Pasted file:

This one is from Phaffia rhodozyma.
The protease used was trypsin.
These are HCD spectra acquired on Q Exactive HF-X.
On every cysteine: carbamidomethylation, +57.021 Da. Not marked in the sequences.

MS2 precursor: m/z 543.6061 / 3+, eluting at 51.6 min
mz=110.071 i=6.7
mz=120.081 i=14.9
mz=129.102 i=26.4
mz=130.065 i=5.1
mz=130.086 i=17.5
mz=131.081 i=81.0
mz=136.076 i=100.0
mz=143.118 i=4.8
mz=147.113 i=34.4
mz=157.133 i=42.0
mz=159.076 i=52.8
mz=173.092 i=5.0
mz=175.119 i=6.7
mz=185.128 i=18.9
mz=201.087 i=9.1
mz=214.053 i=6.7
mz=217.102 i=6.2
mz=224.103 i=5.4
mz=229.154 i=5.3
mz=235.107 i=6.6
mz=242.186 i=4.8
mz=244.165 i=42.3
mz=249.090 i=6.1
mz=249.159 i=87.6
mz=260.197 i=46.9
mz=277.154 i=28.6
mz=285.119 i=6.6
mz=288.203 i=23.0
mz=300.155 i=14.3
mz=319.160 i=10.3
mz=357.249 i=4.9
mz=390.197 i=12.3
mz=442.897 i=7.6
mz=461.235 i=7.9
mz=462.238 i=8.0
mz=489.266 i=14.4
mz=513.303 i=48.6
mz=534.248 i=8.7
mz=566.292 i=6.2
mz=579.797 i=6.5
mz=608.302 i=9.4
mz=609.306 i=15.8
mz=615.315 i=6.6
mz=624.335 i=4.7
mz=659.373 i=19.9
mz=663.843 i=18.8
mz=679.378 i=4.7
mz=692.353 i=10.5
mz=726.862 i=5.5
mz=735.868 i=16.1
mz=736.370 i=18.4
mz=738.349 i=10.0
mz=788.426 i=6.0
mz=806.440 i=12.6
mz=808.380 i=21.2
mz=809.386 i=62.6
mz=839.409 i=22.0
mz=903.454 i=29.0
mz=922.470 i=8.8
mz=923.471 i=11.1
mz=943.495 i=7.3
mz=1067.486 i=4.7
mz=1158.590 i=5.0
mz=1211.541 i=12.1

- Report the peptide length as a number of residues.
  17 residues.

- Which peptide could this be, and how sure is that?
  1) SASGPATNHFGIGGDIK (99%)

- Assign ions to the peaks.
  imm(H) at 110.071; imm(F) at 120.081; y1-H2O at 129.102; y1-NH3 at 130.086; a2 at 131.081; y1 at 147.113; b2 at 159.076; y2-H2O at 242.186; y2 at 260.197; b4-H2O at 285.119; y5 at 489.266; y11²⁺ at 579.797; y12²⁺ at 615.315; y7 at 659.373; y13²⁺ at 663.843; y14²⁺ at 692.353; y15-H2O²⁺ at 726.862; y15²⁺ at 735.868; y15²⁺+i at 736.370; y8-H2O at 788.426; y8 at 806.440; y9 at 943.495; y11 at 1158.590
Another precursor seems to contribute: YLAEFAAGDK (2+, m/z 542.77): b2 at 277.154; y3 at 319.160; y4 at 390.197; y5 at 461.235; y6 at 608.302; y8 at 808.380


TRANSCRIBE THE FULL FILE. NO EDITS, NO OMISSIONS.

This one is from Phaffia rhodozyma.
The protease used was trypsin.
These are HCD spectra acquired on Q Exactive HF-X.
On every cysteine: carbamidomethylation, +57.021 Da. Not marked in the sequences.

MS2 precursor: m/z 543.6061 / 3+, eluting at 51.6 min
mz=110.071 i=6.7
mz=120.081 i=14.9
mz=129.102 i=26.4
mz=130.065 i=5.1
mz=130.086 i=17.5
mz=131.081 i=81.0
mz=136.076 i=100.0
mz=143.118 i=4.8
mz=147.113 i=34.4
mz=157.133 i=42.0
mz=159.076 i=52.8
mz=173.092 i=5.0
mz=175.119 i=6.7
mz=185.128 i=18.9
mz=201.087 i=9.1
mz=214.053 i=6.7
mz=217.102 i=6.2
mz=224.103 i=5.4
mz=229.154 i=5.3
mz=235.107 i=6.6
mz=242.186 i=4.8
mz=244.165 i=42.3
mz=249.090 i=6.1
mz=249.159 i=87.6
mz=260.197 i=46.9
mz=277.154 i=28.6
mz=285.119 i=6.6
mz=288.203 i=23.0
mz=300.155 i=14.3
mz=319.160 i=10.3
mz=357.249 i=4.9
mz=390.197 i=12.3
mz=442.897 i=7.6
mz=461.235 i=7.9
mz=462.238 i=8.0
mz=489.266 i=14.4
mz=513.303 i=48.6
mz=534.248 i=8.7
mz=566.292 i=6.2
mz=579.797 i=6.5
mz=608.302 i=9.4
mz=609.306 i=15.8
mz=615.315 i=6.6
mz=624.335 i=4.7
mz=659.373 i=19.9
mz=663.843 i=18.8
mz=679.378 i=4.7
mz=692.353 i=10.5
mz=726.862 i=5.5
mz=735.868 i=16.1
mz=736.370 i=18.4
mz=738.349 i=10.0
mz=788.426 i=6.0
mz=806.440 i=12.6
mz=808.380 i=21.2
mz=809.386 i=62.6
mz=839.409 i=22.0
mz=903.454 i=29.0
mz=922.470 i=8.8
mz=923.471 i=11.1
mz=943.495 i=7.3
mz=1067.486 i=4.7
mz=1158.590 i=5.0
mz=1211.541 i=12.1

- Report the peptide length as a number of residues.
  17 residues.

- Which peptide could this be, and how sure is that?
  1) SASGPATNHFGIGGDIK (99%)

- Assign ions to the peaks.
  imm(H) at 110.071; imm(F) at 120.081; y1-H2O at 129.102; y1-NH3 at 130.086; a2 at 131.081; y1 at 147.113; b2 at 159.076; y2-H2O at 242.186; y2 at 260.197; b4-H2O at 285.119; y5 at 489.266; y11²⁺ at 579.797; y12²⁺ at 615.315; y7 at 659.373; y13²⁺ at 663.843; y14²⁺ at 692.353; y15-H2O²⁺ at 726.862; y15²⁺ at 735.868; y15²⁺+i at 736.370; y8-H2O at 788.426; y8 at 806.440; y9 at 943.495; y11 at 1158.590
Another precursor seems to contribute: YLAEFAAGDK (2+, m/z 542.77): b2 at 277.154; y3 at 319.160; y4 at 390.197; y5 at 461.235; y6 at 608.302; y8 at 808.380